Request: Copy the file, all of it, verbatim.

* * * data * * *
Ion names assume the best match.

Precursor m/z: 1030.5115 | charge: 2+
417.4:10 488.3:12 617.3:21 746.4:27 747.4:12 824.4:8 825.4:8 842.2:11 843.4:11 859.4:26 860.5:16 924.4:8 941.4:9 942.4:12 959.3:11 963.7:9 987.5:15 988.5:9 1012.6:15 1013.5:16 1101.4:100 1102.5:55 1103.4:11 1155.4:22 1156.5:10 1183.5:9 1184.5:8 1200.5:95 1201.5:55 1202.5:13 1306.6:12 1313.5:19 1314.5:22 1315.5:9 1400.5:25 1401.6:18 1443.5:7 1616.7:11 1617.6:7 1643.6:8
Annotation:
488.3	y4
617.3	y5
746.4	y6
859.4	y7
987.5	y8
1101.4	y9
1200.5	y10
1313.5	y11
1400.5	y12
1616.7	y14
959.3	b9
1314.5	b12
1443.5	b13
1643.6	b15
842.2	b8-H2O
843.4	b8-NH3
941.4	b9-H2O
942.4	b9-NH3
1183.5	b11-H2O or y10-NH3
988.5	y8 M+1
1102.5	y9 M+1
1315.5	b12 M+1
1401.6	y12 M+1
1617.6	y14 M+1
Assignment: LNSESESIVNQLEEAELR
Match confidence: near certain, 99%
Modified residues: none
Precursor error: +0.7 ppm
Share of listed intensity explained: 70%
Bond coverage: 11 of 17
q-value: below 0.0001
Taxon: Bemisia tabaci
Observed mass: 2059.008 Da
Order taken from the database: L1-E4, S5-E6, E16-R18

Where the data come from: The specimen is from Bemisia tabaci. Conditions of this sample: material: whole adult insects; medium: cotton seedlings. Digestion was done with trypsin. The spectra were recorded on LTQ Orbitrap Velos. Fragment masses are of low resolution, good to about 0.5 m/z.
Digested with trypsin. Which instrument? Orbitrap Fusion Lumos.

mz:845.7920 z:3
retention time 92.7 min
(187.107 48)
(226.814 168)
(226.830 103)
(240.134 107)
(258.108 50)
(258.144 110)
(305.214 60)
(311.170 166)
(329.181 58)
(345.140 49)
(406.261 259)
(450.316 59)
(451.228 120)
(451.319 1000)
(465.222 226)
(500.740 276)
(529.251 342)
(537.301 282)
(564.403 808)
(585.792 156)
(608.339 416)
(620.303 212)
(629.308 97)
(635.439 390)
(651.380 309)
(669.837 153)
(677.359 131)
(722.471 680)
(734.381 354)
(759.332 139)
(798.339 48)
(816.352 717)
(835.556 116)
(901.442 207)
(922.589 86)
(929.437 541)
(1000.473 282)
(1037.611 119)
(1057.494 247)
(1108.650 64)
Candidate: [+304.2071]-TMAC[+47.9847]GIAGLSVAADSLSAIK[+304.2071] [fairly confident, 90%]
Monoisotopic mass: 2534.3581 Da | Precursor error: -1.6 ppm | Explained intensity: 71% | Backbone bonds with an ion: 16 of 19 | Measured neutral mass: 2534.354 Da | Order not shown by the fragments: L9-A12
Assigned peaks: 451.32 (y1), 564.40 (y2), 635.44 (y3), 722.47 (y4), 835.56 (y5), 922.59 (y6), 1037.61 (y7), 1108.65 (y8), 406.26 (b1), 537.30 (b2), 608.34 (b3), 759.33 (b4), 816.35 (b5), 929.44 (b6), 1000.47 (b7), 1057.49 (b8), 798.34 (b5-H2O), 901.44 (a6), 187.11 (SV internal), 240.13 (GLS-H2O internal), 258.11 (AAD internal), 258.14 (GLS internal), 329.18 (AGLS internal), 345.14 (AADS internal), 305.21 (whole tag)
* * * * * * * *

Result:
Ion names assume the best match.

Precursor m/z: 1030.5115 | charge: 2+
417.4:10 488.3:12 617.3:21 746.4:27 747.4:12 824.4:8 825.4:8 842.2:11 843.4:11 859.4:26 860.5:16 924.4:8 941.4:9 942.4:12 959.3:11 963.7:9 987.5:15 988.5:9 1012.6:15 1013.5:16 1101.4:100 1102.5:55 1103.4:11 1155.4:22 1156.5:10 1183.5:9 1184.5:8 1200.5:95 1201.5:55 1202.5:13 1306.6:12 1313.5:19 1314.5:22 1315.5:9 1400.5:25 1401.6:18 1443.5:7 1616.7:11 1617.6:7 1643.6:8
Annotation:
488.3	y4
617.3	y5
746.4	y6
859.4	y7
987.5	y8
1101.4	y9
1200.5	y10
1313.5	y11
1400.5	y12
1616.7	y14
959.3	b9
1314.5	b12
1443.5	b13
1643.6	b15
842.2	b8-H2O
843.4	b8-NH3
941.4	b9-H2O
942.4	b9-NH3
1183.5	b11-H2O or y10-NH3
988.5	y8 M+1
1102.5	y9 M+1
1315.5	b12 M+1
1401.6	y12 M+1
1617.6	y14 M+1
Assignment: LNSESESIVNQLEEAELR
Match confidence: near certain, 99%
Modified residues: none
Precursor error: +0.7 ppm
Share of listed intensity explained: 70%
Bond coverage: 11 of 17
q-value: below 0.0001
Taxon: Bemisia tabaci
Observed mass: 2059.008 Da
Order taken from the database: L1-E4, S5-E6, E16-R18

Where the data come from: The specimen is from Bemisia tabaci. Conditions of this sample: material: whole adult insects; medium: cotton seedlings. Digestion was done with trypsin. The spectra were recorded on LTQ Orbitrap Velos. Fragment masses are of low resolution, good to about 0.5 m/z.
Digested with trypsin. Which instrument? Orbitrap Fusion Lumos.

mz:845.7920 z:3
retention time 92.7 min
(187.107 48)
(226.814 168)
(226.830 103)
(240.134 107)
(258.108 50)
(258.144 110)
(305.214 60)
(311.170 166)
(329.181 58)
(345.140 49)
(406.261 259)
(450.316 59)
(451.228 120)
(451.319 1000)
(465.222 226)
(500.740 276)
(529.251 342)
(537.301 282)
(564.403 808)
(585.792 156)
(608.339 416)
(620.303 212)
(629.308 97)
(635.439 390)
(651.380 309)
(669.837 153)
(677.359 131)
(722.471 680)
(734.381 354)
(759.332 139)
(798.339 48)
(816.352 717)
(835.556 116)
(901.442 207)
(922.589 86)
(929.437 541)
(1000.473 282)
(1037.611 119)
(1057.494 247)
(1108.650 64)
Candidate: [+304.2071]-TMAC[+47.9847]GIAGLSVAADSLSAIK[+304.2071] [fairly confident, 90%]
Monoisotopic mass: 2534.3581 Da | Precursor error: -1.6 ppm | Explained intensity: 71% | Backbone bonds with an ion: 16 of 19 | Measured neutral mass: 2534.354 Da | Order not shown by the fragments: L9-A12
Assigned peaks: 451.32 (y1), 564.40 (y2), 635.44 (y3), 722.47 (y4), 835.56 (y5), 922.59 (y6), 1037.61 (y7), 1108.65 (y8), 406.26 (b1), 537.30 (b2), 608.34 (b3), 759.33 (b4), 816.35 (b5), 929.44 (b6), 1000.47 (b7), 1057.49 (b8), 798.34 (b5-H2O), 901.44 (a6), 187.11 (SV internal), 240.13 (GLS-H2O internal), 258.11 (AAD internal), 258.14 (GLS internal), 329.18 (AGLS internal), 345.14 (AADS internal), 305.21 (whole tag)